|Publication number||US5278693 A|
|Application number||US 07/820,998|
|Publication date||Jan 11, 1994|
|Filing date||Jan 13, 1992|
|Priority date||Jan 13, 1992|
|Publication number||07820998, 820998, US 5278693 A, US 5278693A, US-A-5278693, US5278693 A, US5278693A|
|Inventors||David A. Theiste, Harlan J. Byker|
|Original Assignee||Gentex Corporation|
|Export Citation||BiBTeX, EndNote, RefMan|
|Patent Citations (8), Non-Patent Citations (2), Referenced by (51), Classifications (8), Legal Events (6)|
|External Links: USPTO, USPTO Assignment, Espacenet|
The present invention relates to solution-phase electrochromic devices, solutions used as media of reversibly variable transmittance to light in such devices, and apparatus in which such devices are employed as components to provide variable coloring or transmittance to light. Among such apparatus are display devices, variable transmittance windows, and variable reflectance mirrors, including dimmable rearview mirrors used in motor vehicles.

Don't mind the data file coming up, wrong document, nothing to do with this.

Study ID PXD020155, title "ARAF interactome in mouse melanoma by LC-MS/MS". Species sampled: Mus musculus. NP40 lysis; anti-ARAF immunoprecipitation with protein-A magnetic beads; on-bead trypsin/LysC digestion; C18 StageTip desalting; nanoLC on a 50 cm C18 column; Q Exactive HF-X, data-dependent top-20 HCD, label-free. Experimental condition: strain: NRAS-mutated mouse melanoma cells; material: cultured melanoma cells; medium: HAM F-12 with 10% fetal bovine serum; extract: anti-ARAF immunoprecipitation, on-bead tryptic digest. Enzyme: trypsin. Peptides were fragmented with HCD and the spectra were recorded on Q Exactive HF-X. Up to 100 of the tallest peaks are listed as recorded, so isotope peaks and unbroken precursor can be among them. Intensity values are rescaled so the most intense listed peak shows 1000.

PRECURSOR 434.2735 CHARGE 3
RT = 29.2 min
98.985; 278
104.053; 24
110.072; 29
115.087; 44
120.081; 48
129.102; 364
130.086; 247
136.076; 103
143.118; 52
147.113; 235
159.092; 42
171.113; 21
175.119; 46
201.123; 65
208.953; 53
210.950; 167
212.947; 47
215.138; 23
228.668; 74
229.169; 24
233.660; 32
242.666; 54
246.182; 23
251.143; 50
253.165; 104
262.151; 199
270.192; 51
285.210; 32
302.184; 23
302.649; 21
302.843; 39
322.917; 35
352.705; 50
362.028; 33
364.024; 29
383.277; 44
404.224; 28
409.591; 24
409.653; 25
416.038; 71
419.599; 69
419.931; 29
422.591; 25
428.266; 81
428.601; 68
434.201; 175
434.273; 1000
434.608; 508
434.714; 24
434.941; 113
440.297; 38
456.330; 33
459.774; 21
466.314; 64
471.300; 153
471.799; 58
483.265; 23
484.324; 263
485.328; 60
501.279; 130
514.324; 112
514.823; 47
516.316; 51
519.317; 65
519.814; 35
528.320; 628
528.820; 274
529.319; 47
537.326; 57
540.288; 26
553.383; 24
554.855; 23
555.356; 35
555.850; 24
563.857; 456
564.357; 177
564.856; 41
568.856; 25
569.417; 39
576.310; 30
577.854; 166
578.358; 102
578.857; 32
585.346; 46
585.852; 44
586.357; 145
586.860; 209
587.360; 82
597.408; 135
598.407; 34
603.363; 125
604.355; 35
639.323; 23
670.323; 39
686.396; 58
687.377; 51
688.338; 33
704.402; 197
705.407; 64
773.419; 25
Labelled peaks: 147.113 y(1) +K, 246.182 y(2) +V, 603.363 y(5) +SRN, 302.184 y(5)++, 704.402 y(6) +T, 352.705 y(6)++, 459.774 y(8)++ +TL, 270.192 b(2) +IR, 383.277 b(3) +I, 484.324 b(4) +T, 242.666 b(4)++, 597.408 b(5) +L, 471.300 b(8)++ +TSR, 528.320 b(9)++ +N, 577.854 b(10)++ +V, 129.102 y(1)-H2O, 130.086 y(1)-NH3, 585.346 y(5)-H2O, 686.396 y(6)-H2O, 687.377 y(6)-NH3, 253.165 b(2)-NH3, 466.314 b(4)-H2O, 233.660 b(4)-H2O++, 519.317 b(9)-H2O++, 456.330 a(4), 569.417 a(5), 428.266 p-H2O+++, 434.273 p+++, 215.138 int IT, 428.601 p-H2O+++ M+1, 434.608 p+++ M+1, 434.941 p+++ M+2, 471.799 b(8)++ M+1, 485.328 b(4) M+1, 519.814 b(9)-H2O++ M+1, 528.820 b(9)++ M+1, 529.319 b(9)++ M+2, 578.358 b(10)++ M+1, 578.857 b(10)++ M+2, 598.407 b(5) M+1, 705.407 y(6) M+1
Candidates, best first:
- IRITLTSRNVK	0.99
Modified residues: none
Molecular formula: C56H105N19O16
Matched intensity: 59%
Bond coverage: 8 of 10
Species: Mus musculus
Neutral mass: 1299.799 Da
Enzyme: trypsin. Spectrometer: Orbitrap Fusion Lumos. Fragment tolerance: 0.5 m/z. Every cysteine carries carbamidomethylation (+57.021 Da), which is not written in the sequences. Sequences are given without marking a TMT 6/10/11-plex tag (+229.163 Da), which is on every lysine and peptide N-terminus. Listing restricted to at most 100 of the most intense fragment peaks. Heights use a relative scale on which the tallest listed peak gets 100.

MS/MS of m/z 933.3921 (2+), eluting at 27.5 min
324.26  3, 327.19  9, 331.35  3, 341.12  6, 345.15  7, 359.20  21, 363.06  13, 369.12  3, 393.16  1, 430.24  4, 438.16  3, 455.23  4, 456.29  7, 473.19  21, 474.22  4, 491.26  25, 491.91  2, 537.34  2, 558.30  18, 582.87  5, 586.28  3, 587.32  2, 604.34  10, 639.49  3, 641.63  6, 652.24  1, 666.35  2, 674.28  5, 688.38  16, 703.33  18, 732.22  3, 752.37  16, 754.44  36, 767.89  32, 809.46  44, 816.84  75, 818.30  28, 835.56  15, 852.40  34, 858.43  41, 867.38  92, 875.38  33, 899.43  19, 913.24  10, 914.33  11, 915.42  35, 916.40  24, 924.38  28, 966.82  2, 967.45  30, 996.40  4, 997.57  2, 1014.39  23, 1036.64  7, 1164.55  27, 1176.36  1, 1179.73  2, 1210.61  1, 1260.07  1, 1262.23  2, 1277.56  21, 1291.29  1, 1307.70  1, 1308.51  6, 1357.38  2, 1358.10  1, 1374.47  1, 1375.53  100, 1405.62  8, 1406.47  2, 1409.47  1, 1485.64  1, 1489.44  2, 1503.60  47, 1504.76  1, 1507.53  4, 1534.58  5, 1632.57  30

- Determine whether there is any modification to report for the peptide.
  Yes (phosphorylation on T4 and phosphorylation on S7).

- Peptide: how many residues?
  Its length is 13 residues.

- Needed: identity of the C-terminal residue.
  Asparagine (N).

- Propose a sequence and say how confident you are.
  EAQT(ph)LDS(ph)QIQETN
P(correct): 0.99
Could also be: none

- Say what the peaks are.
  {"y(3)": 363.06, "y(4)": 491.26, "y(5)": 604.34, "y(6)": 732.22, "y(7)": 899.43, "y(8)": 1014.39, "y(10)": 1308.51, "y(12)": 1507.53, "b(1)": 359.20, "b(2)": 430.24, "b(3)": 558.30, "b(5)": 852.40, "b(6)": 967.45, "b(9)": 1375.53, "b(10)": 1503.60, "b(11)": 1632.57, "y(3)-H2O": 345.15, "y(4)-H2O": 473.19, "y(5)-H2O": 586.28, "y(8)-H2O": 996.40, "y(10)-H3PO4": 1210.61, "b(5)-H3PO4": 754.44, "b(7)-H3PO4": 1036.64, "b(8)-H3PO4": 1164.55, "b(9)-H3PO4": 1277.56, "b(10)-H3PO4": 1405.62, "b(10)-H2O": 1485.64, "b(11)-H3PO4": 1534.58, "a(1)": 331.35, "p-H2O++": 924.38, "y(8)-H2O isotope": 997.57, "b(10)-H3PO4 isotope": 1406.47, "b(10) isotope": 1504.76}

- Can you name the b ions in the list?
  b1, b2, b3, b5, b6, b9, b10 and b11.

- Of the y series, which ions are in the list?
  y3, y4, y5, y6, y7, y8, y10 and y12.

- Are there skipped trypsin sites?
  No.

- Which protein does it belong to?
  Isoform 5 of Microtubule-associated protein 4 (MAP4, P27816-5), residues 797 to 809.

Solution-phase electrochromic devices and various applications thereof are described in, e.g., U.S. Pat. Nos. 4,902,108 (the '108 Patent), 3,806,229, and 3,451,741; U.S. patent application Ser. Nos. 515,511, filed Apr. 30, 1990, and 720,170 and 720,177, both filed Jun. 25, 1991, all three of which are commonly owned with the present Application; European Patent Application Publication Nos. 0 012 419, 0 430 684, 0 430,686, and 0 435 689; and Chang, "Electrochromic and Electrochemichromic Materials and Phenomena," in Kmetz and von Willisen, eds., Non-emissive Electrooptic Displays, Pergamon Press, New York, New York, USA, pp. 155-196 (1976). All of these patents, patent applications and articles are incorporated herein by reference.